What Every Legal Professional Should Know About eDiscovery

The legal industry first recognized electronic discovery (eDiscovery) in 2004, after the famous Zubulake decisions. The plaintiff, Laura Zubulake, filed suit against her former employer UBS Warburg, alleging gender discrimination. SDNY Judge Sheindlin’s rulings set the tone of what would soon follow with the amendment of the Federal Rules of Civil Procedure in 2006.

Federal Rule 34 (a) (1) (A) defines eDiscovery as “any designated documents or electronically stored information—including writings, drawings, graphs, charts, photographs, sound recordings, images, and other data or data compilations—stored in any medium from which information can be obtained … directly.” Since then, lawyers have been struggling with an entirely foreign world, feeling they needed to turn into geeks overnight just to keep up with the lingo, and the technical requirements. eDiscovery can be scary, especially when savvy litigators and various government agencies are extremely aggressive in taking control of discussions when making demands regarding electronically stored information (ESI). Many feel that eDiscovery is like opening Pandora’s Box. They don’t know what’s in it, how much is in it, and how expensive it will be.

Electronic Discovery Reference Model


It’s a fact, eDiscovery isn’t going away. More and more information is being stored electronically and all of us need to be able to talk-the-talk and walk-the-walk at a fundamental level to be able to litigate effectively.

The Electronic Discovery Reference Model (EDRM) defines how electronic information is managed from the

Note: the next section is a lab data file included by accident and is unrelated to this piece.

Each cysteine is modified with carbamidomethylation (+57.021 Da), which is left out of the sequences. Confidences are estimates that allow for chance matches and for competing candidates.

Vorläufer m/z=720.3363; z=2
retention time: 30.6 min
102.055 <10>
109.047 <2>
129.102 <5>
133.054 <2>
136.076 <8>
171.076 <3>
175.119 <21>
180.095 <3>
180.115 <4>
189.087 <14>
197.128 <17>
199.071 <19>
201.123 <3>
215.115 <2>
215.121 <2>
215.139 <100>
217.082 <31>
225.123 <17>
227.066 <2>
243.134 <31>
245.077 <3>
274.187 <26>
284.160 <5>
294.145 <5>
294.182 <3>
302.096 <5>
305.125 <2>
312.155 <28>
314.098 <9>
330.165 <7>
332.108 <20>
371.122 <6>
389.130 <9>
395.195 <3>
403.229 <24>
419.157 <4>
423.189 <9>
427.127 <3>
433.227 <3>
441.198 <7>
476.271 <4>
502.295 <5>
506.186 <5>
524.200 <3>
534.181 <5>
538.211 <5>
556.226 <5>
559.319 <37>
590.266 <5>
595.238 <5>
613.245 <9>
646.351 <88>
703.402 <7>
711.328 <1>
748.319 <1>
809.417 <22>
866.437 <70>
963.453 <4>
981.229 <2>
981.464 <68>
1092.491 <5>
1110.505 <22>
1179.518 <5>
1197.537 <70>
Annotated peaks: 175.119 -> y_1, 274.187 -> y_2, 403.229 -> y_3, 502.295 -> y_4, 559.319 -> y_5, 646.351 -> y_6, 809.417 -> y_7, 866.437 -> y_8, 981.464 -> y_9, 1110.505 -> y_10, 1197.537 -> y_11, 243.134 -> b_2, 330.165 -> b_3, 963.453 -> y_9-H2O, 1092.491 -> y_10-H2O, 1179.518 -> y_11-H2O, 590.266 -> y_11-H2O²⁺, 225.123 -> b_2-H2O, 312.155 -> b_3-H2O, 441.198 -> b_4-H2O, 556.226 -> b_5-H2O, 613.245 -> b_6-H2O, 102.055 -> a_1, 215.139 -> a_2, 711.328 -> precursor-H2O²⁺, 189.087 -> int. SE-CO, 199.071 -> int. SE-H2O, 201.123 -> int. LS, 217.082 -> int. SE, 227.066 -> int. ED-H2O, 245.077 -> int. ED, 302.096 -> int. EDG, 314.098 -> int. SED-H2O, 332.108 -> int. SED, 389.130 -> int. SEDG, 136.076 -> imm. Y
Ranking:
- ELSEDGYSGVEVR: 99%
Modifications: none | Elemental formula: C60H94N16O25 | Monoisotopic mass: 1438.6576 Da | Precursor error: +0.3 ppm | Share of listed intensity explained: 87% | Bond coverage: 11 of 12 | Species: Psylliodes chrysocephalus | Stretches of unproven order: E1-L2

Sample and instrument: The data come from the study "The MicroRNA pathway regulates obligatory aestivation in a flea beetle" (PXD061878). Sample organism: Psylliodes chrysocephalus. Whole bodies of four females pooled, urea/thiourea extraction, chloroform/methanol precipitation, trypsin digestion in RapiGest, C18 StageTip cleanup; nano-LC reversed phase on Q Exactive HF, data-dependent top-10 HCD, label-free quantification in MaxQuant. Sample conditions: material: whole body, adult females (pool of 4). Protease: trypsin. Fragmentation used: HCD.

inception to the resolution of the discovery phase.

By using computer assisted processes, and specific workflows, the goal of the EDRM is to reduce the amount of data the legal team must review before producing.

You should understand these three key phases:

  • Document preservation and collection: By definition, a legal hold is a process that an organization uses to preserve all forms of relevant information when litigation is reasonably anticipated. Work with your client to understand the scope of potentially responsive data.
  • Data processing and review: Once the data has been identified, and securely collected, the next step is to ingest it and load it to a review platform. Every document electronically created leaves a trace. The ingestion phase (processing) consists of analyzing the documents’ genome (metadata), by applying culling criteria (deduplication, date filters, keywords), in order to discard the junk, and only keep the worthy data for review.
  • Production: what the legal team has reviewed and deemed responsive, and not privileged, will be produced to the other side, usually in electronic format.

If you are unsure of a term, the Sedona Conference glossary is easily accessible at the following link.

Naturally, the questions of volume, cost and headcount will be paramount to the success of the entire process. In that regard, the role of the service provider is not only to assist with the technical aspects, but also to offer guidance every step of the way.

No question is a stupid question! Don’t guess what you don’t know. At the end of the day, what makes or breaks a case is partnership and collaboration between the client, law firm, and service provider to achieve top results.